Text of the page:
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With PlayStation recently announcing their newest hardware addition, Playstation VR, alongside with Oculus and Vive pushing virtual reality into mainstream gaming, it's exciting to think where the future of gaming could go. But out of all the announcements of non-traditional games being developed, one has me more excited than any other: Pokemon Go. 'But Pokemon Go isn't virtual reality' I can imagine some of you are thinking, and you're absolutely correct. Types of games that are similar in scope to Pokemon Go are called Augmented Reality Games. Simply put augmented reality is when we take something familiar, such as our environment, and add things to it in a way that it seems normal. A great example is using Microsoft Hololens to play Minecraft on top of your coffee table
Virtual Reality instead use completely artificial environments and present them to our senses, mostly sight and sound, in a way that makes us feel like that's where we actually are. I had a chance to play the virtual reality game Daydream Blue being developed by RalphVR (http://ralphvr.com/). In Daydream Blue, you are at home in a valley where you have activities like fishing, golf on the mountains, or camping, and while it's not the most visually stunning game, I found myself believing in this polygon valley and my robot companion. And that's the power and potential of virtual reality and augmented reality games. If development of V.R. and A.R. products can match the pace of video game development, then we are bound to have incredible V.R. and A.R. experiences in our lifetime.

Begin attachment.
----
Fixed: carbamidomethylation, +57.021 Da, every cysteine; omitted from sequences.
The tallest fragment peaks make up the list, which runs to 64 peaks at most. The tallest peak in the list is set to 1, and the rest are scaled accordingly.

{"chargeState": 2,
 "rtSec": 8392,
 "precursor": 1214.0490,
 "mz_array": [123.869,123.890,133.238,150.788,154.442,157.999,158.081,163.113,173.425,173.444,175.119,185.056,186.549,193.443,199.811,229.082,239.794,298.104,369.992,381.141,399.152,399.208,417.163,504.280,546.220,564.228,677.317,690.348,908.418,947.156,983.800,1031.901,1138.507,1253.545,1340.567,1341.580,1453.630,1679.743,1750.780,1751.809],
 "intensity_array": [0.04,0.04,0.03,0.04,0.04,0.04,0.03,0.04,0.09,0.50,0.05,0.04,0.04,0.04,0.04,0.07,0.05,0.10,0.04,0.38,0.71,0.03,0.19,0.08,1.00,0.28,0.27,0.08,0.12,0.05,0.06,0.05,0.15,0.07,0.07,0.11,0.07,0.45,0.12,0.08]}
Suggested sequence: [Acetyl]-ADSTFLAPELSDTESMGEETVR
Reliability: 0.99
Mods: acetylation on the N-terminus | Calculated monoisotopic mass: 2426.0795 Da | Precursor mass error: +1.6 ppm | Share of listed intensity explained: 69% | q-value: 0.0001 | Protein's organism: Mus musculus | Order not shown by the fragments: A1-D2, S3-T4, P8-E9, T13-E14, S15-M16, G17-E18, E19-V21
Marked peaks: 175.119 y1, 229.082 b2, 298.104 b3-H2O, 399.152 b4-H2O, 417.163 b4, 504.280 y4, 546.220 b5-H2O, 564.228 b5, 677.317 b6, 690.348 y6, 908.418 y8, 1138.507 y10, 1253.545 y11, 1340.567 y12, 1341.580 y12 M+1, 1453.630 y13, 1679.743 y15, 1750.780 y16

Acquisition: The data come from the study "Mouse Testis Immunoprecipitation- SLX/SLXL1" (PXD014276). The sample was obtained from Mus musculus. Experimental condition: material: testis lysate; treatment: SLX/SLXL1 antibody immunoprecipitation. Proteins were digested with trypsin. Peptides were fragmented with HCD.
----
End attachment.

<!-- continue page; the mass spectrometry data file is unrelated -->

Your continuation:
Yet it begs the question: will one of these two mediums of gaming pull ahead of the other, and truly pioneer the next big step in gaming?
Virtually reality is obviously the most immersive, and has the most to offer in terms of types of games they can create. However, with a pricetag of $400 for PlayStation VR, and $600 for the Oculus Rift (neither of these prices include outside hardware needed for gameplay) you are going to need very deep pockets to keep up with virtual reality games while they are still in their infancy stage. Perhaps in a few years we will see either a decrease in cost for their hardware, or substitutions similar to Google Cardboard ($15) will become the preference of the economic gamer.
Where the price point of virtual reality hardware is currently causing it from becoming a huge platform, augmented reality instead keeps the price simple. Most augmented reality software is developed for your smart phone, which everyone has these days. By 2107, its projected that around 2.9 billion people will have and use a smartphone. That's 2.9 billion people who already have the hardware needed to engage in augmented reality gaming. And while people are engaging with smartphone A.R., this allows time for hardware developers to find the most cost efficient way to create devices which augment our reality.
Sure A.R. is not nearly as stunning (or honestly, as cool in many cases) as V.R., but the everyday gamer can afford it, and that might be the deciding factor that pushes the industry forward. Which do you think will push the evolution of gaming? Does V.R. have an edge over A.R. that might make it more dominant?